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December 1989

The 1985 National Ambulatory Medical Care Survey of Neurologists: A Clinician's Perspective

Author Affiliations

From the Department of Neurology, Robert Wood Johnson Medical School, University of Medicine and Dentistry of New Jersey, New Brunswick.

Arch Neurol. 1989;46(12):1346-1348. doi:10.1001/archneur.1989.00520480090025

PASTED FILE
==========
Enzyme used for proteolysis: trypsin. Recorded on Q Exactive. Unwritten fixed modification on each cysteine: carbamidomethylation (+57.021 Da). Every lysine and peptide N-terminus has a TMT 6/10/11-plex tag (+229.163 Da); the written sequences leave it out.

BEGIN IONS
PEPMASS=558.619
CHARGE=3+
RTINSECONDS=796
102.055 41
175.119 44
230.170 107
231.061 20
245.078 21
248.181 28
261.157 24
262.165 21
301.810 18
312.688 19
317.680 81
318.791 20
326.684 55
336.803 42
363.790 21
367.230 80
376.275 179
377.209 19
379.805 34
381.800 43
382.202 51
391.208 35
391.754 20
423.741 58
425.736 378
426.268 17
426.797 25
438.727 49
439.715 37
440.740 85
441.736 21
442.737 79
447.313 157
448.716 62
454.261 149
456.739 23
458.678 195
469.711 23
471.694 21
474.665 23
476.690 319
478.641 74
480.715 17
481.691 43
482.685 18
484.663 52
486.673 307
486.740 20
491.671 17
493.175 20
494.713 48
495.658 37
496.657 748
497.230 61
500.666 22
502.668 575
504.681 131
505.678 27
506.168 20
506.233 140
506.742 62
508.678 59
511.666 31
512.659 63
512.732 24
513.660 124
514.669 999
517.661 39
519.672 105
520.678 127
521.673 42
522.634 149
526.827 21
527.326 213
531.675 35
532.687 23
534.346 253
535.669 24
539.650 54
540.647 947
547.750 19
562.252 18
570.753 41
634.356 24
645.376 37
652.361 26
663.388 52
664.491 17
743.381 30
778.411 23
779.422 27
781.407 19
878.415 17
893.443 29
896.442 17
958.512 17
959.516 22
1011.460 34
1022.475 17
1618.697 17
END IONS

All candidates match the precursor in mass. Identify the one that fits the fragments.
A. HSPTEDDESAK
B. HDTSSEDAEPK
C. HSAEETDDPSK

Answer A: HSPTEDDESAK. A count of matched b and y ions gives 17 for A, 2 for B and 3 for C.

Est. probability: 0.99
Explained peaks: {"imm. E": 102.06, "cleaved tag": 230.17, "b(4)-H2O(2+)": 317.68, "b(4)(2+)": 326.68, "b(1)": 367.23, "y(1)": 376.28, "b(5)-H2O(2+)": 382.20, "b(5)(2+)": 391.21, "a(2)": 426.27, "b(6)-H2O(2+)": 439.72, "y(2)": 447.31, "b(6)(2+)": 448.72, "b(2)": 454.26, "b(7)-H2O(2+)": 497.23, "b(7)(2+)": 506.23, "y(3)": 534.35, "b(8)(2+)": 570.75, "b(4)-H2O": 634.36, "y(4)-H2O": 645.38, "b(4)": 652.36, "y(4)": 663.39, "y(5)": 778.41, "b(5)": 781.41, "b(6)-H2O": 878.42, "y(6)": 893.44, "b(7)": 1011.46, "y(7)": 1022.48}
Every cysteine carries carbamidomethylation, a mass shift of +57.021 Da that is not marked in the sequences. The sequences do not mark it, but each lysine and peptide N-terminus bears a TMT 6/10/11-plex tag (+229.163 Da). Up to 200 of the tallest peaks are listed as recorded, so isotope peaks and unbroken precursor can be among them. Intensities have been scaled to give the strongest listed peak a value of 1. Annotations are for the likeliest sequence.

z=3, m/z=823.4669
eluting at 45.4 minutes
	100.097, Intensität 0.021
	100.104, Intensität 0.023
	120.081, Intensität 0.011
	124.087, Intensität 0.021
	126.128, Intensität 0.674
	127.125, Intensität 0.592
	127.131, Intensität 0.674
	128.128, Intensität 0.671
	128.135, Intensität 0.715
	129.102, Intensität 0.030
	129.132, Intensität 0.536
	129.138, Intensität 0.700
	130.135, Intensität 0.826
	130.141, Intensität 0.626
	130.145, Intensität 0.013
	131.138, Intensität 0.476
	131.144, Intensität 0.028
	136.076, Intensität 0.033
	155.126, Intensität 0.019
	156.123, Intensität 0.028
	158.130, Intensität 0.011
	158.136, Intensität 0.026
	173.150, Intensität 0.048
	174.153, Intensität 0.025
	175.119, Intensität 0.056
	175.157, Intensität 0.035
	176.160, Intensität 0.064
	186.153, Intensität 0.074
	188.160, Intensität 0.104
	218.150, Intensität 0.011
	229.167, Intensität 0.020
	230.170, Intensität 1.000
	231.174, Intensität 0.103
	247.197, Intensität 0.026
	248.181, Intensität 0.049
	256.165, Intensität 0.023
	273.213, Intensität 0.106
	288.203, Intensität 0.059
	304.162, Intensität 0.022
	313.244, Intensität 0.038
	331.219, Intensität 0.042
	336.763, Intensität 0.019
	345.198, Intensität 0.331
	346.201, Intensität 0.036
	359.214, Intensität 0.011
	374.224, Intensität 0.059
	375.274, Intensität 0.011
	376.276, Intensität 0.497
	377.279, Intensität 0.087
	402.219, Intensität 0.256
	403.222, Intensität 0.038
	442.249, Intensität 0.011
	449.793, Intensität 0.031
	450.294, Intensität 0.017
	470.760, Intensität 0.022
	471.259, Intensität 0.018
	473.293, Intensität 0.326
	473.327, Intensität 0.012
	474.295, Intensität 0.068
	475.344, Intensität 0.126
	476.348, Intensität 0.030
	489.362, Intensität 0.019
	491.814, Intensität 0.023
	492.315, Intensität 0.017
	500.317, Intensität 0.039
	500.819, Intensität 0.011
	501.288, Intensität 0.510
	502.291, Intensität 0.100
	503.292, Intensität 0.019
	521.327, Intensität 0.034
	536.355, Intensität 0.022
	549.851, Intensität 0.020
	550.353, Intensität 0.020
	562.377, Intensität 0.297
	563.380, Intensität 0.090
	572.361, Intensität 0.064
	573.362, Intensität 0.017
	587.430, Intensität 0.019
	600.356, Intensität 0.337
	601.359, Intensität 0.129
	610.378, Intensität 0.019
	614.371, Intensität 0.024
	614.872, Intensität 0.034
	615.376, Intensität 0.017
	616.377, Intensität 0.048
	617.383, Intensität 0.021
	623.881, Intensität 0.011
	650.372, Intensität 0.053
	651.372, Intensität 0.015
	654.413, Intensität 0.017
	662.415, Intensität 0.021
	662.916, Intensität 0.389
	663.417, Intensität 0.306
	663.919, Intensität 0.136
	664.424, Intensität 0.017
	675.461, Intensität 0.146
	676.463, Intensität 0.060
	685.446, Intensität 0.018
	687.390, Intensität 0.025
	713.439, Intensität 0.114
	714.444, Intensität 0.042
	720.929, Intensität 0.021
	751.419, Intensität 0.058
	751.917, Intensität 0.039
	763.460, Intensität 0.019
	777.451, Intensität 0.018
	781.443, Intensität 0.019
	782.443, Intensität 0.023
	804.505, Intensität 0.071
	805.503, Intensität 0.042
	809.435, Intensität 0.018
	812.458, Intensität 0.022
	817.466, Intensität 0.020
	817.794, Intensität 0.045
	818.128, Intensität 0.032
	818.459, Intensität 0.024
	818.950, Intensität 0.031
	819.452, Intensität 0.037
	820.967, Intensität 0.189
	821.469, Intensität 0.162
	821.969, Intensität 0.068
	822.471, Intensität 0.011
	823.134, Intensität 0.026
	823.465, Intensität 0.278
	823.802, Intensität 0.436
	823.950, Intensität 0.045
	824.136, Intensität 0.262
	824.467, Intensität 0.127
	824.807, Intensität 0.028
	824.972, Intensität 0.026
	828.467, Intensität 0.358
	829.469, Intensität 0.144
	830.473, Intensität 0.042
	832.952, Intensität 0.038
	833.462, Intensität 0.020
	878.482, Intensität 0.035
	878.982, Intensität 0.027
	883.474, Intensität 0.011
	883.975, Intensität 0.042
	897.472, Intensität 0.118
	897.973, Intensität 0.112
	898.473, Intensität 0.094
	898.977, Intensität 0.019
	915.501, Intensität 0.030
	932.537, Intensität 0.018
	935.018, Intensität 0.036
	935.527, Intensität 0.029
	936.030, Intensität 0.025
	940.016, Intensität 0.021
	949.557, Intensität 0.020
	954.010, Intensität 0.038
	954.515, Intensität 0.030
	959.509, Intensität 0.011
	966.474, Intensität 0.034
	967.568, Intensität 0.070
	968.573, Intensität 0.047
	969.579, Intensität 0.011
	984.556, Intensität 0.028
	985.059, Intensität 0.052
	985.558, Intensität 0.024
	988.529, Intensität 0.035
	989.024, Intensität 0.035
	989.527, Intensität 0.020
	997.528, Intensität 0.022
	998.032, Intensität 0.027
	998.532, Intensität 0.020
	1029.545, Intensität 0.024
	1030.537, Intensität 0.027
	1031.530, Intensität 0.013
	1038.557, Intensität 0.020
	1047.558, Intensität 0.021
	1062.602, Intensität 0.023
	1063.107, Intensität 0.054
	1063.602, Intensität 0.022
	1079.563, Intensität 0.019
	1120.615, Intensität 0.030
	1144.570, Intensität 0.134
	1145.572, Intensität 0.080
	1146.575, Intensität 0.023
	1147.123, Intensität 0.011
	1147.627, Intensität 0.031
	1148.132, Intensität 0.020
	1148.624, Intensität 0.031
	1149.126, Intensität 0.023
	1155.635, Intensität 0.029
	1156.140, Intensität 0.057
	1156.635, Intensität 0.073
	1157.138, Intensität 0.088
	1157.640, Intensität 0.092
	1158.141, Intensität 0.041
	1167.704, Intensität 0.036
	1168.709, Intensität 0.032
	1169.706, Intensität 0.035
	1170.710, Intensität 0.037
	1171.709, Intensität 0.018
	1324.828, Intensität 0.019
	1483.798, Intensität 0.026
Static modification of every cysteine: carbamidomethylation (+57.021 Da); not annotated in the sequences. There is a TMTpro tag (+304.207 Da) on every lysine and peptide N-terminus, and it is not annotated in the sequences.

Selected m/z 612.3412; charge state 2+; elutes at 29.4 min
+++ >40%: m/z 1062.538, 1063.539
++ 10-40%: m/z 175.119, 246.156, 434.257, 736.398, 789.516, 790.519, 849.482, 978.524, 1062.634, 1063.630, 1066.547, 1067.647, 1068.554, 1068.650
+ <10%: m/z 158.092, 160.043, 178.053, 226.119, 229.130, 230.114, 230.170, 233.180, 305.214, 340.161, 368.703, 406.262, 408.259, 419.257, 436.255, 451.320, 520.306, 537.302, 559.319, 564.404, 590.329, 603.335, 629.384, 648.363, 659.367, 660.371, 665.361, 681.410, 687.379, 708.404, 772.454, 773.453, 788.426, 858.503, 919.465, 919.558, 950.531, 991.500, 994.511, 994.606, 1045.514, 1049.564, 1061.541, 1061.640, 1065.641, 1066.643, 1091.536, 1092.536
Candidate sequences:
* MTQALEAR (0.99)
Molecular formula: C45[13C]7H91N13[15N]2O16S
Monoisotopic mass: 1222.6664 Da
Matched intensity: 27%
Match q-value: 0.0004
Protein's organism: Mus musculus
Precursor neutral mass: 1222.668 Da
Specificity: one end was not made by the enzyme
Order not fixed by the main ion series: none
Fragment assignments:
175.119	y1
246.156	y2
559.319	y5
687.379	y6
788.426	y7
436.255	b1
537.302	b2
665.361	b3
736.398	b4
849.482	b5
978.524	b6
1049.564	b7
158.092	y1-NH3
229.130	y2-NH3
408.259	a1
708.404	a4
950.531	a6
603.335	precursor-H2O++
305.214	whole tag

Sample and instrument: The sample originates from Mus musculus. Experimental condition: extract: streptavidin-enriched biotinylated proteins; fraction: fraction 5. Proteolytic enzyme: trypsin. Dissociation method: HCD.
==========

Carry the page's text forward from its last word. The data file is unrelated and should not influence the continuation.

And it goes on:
As the number of practicing neurologists has increased in the United States, the scope of neurologic practice has changed as well. It has been projected that the number of neurologists in the United States will have increased from 1920 in 1960 to 8078 in 1990, a change of 321%.1 Unless the roles of neurologists in the provision of health services in 1960 and 1990 are specified, however, the effects of this large and rapid increase in the total number of neurologists cannot be determined. Practice studies, therefore, are of great importance, since they may be expected to identify the scope and content of neurologic practice and care, ie, the role definition of a neurologist at a certain point in time. Moreover, comparative practice studies (over time, and in different regions) provide the scientific information that is necessary to examine the consequences that follow from differences in, and modifications of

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